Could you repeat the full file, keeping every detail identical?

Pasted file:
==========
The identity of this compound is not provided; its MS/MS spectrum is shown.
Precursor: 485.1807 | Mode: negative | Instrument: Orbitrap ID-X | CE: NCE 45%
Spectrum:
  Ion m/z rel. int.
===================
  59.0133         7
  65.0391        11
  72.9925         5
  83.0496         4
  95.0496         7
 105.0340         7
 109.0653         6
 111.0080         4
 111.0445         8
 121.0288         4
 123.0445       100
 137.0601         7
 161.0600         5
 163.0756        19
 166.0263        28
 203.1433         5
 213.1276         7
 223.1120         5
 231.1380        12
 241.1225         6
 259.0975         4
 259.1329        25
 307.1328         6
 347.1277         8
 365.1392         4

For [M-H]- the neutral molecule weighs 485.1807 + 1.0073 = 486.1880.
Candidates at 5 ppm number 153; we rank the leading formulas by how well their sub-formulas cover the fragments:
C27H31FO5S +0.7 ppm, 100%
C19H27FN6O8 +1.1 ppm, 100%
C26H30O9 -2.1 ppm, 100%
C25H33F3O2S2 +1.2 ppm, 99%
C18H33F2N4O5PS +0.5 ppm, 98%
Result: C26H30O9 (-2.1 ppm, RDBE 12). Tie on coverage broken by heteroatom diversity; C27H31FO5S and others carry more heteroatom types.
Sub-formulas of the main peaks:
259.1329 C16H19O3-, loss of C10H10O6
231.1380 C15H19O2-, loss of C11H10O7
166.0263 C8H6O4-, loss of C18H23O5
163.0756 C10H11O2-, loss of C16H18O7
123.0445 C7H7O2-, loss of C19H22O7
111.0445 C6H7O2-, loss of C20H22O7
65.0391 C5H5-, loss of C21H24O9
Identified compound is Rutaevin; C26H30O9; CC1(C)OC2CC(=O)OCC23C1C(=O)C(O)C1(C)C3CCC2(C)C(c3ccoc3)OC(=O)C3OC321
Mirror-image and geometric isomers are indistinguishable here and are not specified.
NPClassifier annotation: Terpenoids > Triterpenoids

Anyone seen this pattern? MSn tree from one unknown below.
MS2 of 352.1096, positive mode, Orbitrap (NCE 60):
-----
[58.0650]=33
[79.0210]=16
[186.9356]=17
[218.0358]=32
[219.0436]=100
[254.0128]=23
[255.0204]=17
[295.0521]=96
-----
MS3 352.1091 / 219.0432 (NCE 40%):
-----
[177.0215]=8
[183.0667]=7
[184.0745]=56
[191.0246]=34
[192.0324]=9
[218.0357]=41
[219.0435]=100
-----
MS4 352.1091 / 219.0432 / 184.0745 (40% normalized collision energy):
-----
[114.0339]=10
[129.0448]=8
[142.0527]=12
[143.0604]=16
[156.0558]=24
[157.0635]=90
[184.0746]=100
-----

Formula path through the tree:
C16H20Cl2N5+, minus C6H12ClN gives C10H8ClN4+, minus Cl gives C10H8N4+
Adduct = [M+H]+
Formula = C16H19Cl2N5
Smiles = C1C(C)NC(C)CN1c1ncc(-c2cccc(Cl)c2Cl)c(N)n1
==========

The identity of this compound is not provided; its MS/MS spectrum is shown.
Precursor: 485.1807 | Mode: negative | Instrument: Orbitrap ID-X | CE: NCE 45%
Spectrum:
  Ion m/z rel. int.
===================
  59.0133         7
  65.0391        11
  72.9925         5
  83.0496         4
  95.0496         7
 105.0340         7
 109.0653         6
 111.0080         4
 111.0445         8
 121.0288         4
 123.0445       100
 137.0601         7
 161.0600         5
 163.0756        19
 166.0263        28
 203.1433         5
 213.1276         7
 223.1120         5
 231.1380        12
 241.1225         6
 259.0975         4
 259.1329        25
 307.1328         6
 347.1277         8
 365.1392         4

For [M-H]- the neutral molecule weighs 485.1807 + 1.0073 = 486.1880.
Candidates at 5 ppm number 153; we rank the leading formulas by how well their sub-formulas cover the fragments:
C27H31FO5S +0.7 ppm, 100%
C19H27FN6O8 +1.1 ppm, 100%
C26H30O9 -2.1 ppm, 100%
C25H33F3O2S2 +1.2 ppm, 99%
C18H33F2N4O5PS +0.5 ppm, 98%
Result: C26H30O9 (-2.1 ppm, RDBE 12). Tie on coverage broken by heteroatom diversity; C27H31FO5S and others carry more heteroatom types.
Sub-formulas of the main peaks:
259.1329 C16H19O3-, loss of C10H10O6
231.1380 C15H19O2-, loss of C11H10O7
166.0263 C8H6O4-, loss of C18H23O5
163.0756 C10H11O2-, loss of C16H18O7
123.0445 C7H7O2-, loss of C19H22O7
111.0445 C6H7O2-, loss of C20H22O7
65.0391 C5H5-, loss of C21H24O9
Identified compound is Rutaevin; C26H30O9; CC1(C)OC2CC(=O)OCC23C1C(=O)C(O)C1(C)C3CCC2(C)C(c3ccoc3)OC(=O)C3OC321
Mirror-image and geometric isomers are indistinguishable here and are not specified.
NPClassifier annotation: Terpenoids > Triterpenoids

Anyone seen this pattern? MSn tree from one unknown below.
MS2 of 352.1096, positive mode, Orbitrap (NCE 60):
-----
[58.0650]=33
[79.0210]=16
[186.9356]=17
[218.0358]=32
[219.0436]=100
[254.0128]=23
[255.0204]=17
[295.0521]=96
-----
MS3 352.1091 / 219.0432 (NCE 40%):
-----
[177.0215]=8
[183.0667]=7
[184.0745]=56
[191.0246]=34
[192.0324]=9
[218.0357]=41
[219.0435]=100
-----
MS4 352.1091 / 219.0432 / 184.0745 (40% normalized collision energy):
-----
[114.0339]=10
[129.0448]=8
[142.0527]=12
[143.0604]=16
[156.0558]=24
[157.0635]=90
[184.0746]=100
-----

Formula path through the tree:
C16H20Cl2N5+, minus C6H12ClN gives C10H8ClN4+, minus Cl gives C10H8N4+
Adduct = [M+H]+
Formula = C16H19Cl2N5
Smiles = C1C(C)NC(C)CN1c1ncc(-c2cccc(Cl)c2Cl)c(N)n1